James Morris makes his Maiden Speech
26th May 2010
James Morris is one of the first new MPs to make his maiden speech in the House of Commons. As is tradition, he praises the work of retiring local MP and Deputy Speaker Sylvia Heal and other notable figures from the constituency.
James Morris (Halesowen and Rowley Regis) (Con): It is a pleasure to follow the hon. Member for Ayr, Carrick and Cumnock (Sandra Osborne) and other right hon. and hon. Members who have contributed to this debate with much more expertise than I possess. As others have said, we are living in a time of great upheaval, not only in this country, but across the world. Those changes are having a direct impact on the people of the constituency for which I was recently elected-Halesowen and Rowley Regis in the west midlands-which lies at the heart of our country and has a proud history of manufacturing, steel working and business enterprise.
Indeed, my grandfather was a steel worker in Halesowen in the 1930s and 1940s. He had an industrial accident when working as a forger in 1947 that meant that he was unable to work in the same way again. My uncle was a print worker in Rowley Regis, another area of the constituency, for a firm in Cradley Heath, so I know the hard-working men and women who have striven, often against the odds, to look after their families and make a better life for themselves.
Talking of hard work, I would like to pay tribute to my predecessor as the Member of Parliament for Halesowen and Rowley Regis, Sylvia Heal, who was not only a very diligent public servant to the people of Halesowen and Rowley Regis for 13 years-she did a lot of work and was very popular among constituents-but was, as hon. Members will know, well respected by Members across the House in her post as Deputy Speaker. In particular, she did a lot of fine work in promoting democracy in developing countries, in her capacity as Deputy Speaker. I am proud, therefore, to take over from her, and I will work tirelessly to provide the same service and responsiveness to my constituents.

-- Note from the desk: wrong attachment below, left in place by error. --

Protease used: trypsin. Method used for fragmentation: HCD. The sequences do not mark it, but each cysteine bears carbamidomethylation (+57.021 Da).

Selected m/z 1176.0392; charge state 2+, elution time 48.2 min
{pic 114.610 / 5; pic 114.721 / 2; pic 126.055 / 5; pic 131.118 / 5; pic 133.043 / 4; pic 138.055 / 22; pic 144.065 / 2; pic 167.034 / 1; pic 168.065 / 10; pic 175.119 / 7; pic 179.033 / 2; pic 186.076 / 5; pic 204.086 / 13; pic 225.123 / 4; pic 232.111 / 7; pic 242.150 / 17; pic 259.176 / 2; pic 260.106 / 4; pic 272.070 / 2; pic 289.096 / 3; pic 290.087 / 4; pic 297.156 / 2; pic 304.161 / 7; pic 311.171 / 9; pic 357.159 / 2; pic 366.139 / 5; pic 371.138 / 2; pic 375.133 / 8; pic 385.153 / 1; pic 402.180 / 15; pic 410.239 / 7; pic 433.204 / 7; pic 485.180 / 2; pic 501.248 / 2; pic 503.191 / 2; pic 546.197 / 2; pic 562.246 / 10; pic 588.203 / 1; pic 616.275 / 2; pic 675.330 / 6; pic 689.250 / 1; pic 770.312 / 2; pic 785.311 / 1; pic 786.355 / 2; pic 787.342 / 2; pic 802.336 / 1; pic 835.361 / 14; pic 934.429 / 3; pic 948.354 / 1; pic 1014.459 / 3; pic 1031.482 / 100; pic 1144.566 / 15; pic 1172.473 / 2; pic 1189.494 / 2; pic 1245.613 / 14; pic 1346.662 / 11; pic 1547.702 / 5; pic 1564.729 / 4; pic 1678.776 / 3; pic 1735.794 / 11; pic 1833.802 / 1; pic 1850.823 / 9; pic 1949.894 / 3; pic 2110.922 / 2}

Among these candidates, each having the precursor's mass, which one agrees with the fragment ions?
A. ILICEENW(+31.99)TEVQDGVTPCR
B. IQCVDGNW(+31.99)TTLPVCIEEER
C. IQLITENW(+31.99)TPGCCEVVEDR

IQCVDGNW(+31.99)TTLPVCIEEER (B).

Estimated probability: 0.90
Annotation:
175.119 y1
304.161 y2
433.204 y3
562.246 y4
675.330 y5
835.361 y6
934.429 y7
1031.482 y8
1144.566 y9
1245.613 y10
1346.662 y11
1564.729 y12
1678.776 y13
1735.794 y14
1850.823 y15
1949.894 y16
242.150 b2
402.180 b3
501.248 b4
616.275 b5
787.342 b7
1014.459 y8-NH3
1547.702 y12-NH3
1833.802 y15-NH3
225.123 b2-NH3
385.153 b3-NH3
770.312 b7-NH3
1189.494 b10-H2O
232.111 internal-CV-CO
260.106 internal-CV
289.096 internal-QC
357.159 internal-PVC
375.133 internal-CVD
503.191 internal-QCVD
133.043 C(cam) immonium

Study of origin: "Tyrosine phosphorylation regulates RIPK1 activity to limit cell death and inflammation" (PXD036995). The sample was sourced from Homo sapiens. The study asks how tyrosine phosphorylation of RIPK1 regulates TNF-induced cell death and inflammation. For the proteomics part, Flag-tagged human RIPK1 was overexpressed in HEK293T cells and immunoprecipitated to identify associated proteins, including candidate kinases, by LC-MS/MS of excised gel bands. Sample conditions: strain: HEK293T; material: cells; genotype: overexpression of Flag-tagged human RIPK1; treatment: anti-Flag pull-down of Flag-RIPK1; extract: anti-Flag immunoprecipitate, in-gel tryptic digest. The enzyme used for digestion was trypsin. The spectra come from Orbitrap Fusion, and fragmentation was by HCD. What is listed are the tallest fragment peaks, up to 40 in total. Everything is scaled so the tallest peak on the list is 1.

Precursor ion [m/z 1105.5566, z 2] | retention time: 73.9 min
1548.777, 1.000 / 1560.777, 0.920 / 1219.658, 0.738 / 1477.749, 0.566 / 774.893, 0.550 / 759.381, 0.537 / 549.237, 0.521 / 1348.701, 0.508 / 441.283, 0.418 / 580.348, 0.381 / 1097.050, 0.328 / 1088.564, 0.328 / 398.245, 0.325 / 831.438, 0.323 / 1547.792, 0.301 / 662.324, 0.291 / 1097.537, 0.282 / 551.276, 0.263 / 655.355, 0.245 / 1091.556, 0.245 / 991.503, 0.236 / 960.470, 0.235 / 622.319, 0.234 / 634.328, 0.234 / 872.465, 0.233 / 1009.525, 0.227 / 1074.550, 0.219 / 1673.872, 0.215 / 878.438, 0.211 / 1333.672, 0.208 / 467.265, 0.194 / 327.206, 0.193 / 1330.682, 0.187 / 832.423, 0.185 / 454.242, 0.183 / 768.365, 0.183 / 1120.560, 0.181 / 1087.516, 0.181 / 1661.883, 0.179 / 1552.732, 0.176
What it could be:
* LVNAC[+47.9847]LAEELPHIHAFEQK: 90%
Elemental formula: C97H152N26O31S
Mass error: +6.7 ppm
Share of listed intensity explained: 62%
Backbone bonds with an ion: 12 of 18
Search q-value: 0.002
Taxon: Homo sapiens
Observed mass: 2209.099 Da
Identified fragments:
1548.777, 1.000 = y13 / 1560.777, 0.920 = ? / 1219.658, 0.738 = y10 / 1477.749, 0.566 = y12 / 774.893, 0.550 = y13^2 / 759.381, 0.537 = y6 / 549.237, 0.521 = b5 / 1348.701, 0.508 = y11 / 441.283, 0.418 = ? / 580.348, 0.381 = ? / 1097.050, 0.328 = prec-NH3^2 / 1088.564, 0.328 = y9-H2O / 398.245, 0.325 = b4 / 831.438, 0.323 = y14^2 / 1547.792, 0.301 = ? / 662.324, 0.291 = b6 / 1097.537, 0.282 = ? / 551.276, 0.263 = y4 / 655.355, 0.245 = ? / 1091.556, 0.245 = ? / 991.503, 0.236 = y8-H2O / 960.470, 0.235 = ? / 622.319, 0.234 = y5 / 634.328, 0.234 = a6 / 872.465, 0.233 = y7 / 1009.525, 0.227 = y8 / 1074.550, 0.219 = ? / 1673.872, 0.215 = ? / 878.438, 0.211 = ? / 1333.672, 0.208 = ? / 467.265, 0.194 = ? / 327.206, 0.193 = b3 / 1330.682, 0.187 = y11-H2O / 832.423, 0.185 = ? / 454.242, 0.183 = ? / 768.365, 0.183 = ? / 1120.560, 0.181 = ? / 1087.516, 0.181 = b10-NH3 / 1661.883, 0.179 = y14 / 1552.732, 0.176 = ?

One of the most famous political radicals, who was born in my constituency, was Thomas Attwood. As a Conservative, I quote a Liberal now merely as a gesture towards our new-found friends in the coalition Government. Thomas Attwood was one of the early campaigners for the reform of the political system in the United Kingdom and was one of the prime movers around the Great Reform Act of 1832. I am not necessarily advocating the need for major constitutional reforms, but in the country today there is an urgency similar to the political and economic situation at that time, which demands that, with this new Parliament sitting and beginning to take decisions, we take responsibility for reviving the House and reconnecting it with the people who sent us here. We have major challenges internationally and domestically, and vital considerations that are relevant to my constituents in Halesowen and Rowley Regis.
The subjects that we are debating today might be taking place in other parts of the world, but they are having a direct impact on our country. In Halesowen and Rowley Regis, where we have had rising unemployment since 1997, there is an urgent need to create new jobs and provide skills for our young people. I have a further education college in my constituency-Halesowen college-that provides courses and training for up to 4,000 students. In Halesowen and Rowley Regis, we need to revive our town centres, including in Old Hill and Blackheath, and we need to concentrate on reviving the manufacturing base, which still exists in my constituency, by promoting exports and new technology.
Another famous gentleman born in my constituency, in the 18th century, was William Shenstone, who was a poet and landscape gardener, and who developed an area in Halesowen called the Leasowes, which has recently been restored to its former glory. William Shenstone was a big believer in the imagination as a source of potential change and good in society. At this moment in history, political leaders and those of us, like me, who are humbled to have been elected to this place need to use our imaginations to revive this place and how it operates, and how people perceive politics; forge new alliances at home and abroad; create innovation in our politics and economy; and forge new partnerships in the House for the good of the nation. We have a once-in-a-generation opportunity to achieve things for this country, decentralise power from central Government to local government and communities, strengthen democratic institutions and restore trust, and, by doing that, to build a stronger nation that is able to continue to play a positive role in world affairs.